Though Springwater Supper Club has operated under its current name since 1978, some kind of alcohol-selling establishment has operated on site since 1896, making it the oldest continuously operating bar in the state of Tennessee. Pre-1900 history can sometimes be a bit of a grab bag, but there is suggestion that the bar was open for operation during the Tennessee Centennial and International Exposition in 1897. Rumor has it that both Jimmy Hoffa and Al Capone visited at one point or another, adding an extra layer of dive bar mystique to Springwater Supper Club.
The Nashville dive bar features one of the great dive bar murals in the city, a swooping blue depiction of the bar’s name and a rolling wave underneath that graces the building’s front wall. Inside, green painted wood paneling surrounds the snug space divided into two narrow rooms. A single bar operates on either side of the wall dividing the two rooms, creating a little dive bar passthrough unique as far as dive bars go. A stage sits in the back of the bar’s secondary space, Springwater Supper Club frequently hosting ticketed live music events.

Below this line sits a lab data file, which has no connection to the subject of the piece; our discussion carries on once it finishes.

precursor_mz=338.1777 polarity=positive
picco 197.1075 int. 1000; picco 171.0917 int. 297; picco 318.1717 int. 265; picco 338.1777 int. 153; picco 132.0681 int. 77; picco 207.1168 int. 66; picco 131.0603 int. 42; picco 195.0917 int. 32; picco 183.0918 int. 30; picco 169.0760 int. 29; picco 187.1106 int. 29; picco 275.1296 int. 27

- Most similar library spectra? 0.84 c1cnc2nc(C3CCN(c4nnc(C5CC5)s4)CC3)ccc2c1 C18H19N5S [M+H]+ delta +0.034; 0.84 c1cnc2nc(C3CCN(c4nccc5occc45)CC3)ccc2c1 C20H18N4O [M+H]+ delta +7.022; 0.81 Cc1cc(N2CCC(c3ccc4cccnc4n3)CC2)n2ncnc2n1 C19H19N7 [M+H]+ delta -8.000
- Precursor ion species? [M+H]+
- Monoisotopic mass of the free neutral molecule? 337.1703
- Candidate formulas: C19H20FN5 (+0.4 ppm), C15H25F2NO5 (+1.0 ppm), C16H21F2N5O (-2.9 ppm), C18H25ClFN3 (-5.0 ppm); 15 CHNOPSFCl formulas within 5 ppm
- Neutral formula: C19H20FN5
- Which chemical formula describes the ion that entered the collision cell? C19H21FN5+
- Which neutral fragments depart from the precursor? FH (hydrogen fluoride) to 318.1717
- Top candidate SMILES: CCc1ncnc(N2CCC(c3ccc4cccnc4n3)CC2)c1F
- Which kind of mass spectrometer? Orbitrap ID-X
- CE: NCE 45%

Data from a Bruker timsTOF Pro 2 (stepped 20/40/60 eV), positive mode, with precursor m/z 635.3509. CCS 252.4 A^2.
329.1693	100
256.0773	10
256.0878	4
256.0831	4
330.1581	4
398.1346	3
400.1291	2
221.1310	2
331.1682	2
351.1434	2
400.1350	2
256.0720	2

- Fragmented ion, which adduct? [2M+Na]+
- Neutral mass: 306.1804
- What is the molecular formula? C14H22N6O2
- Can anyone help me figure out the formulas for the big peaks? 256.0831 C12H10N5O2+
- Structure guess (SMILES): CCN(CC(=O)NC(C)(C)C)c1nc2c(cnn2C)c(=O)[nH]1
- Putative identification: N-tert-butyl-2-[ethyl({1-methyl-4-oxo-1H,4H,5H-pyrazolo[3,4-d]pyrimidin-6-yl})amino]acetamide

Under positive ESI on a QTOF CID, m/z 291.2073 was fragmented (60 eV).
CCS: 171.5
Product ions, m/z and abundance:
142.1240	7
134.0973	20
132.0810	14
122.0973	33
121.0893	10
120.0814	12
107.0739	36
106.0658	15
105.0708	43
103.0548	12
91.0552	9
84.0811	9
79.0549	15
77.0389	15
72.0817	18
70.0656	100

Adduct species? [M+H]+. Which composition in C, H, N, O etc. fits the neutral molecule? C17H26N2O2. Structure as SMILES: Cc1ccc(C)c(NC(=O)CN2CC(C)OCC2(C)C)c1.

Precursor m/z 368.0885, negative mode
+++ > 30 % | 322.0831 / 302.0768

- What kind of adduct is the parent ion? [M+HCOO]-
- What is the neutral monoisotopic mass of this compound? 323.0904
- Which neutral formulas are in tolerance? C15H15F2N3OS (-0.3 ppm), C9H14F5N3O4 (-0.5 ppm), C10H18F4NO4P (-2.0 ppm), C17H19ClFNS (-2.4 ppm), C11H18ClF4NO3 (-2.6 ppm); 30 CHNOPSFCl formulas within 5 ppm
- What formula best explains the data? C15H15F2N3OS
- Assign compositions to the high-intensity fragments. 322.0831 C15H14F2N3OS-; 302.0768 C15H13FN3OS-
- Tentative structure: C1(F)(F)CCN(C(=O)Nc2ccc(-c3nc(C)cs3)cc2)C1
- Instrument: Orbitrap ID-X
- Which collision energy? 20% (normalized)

Of course classic dive bar decorations like sports trophies and vintage beer signs dot the space in addition to a designated sticker area filled with numerous, often fading stickers posted over the years. The wear and tear of more than 100 years of operation is thankfully still seen on the walls and surfaces throughout the space, adding the kind of ‘worn’ look that elevates a great dive bar. The space is cash only, naturally, and interestingly enough, hula hoops are banned, so be prepared to surrender yours at the door. The space is so well regarded that band The Black Keys filmed a music video within the space (Little Black Submarine) before playing a pop-up show in the Nashville dive bar’s cramped quarters.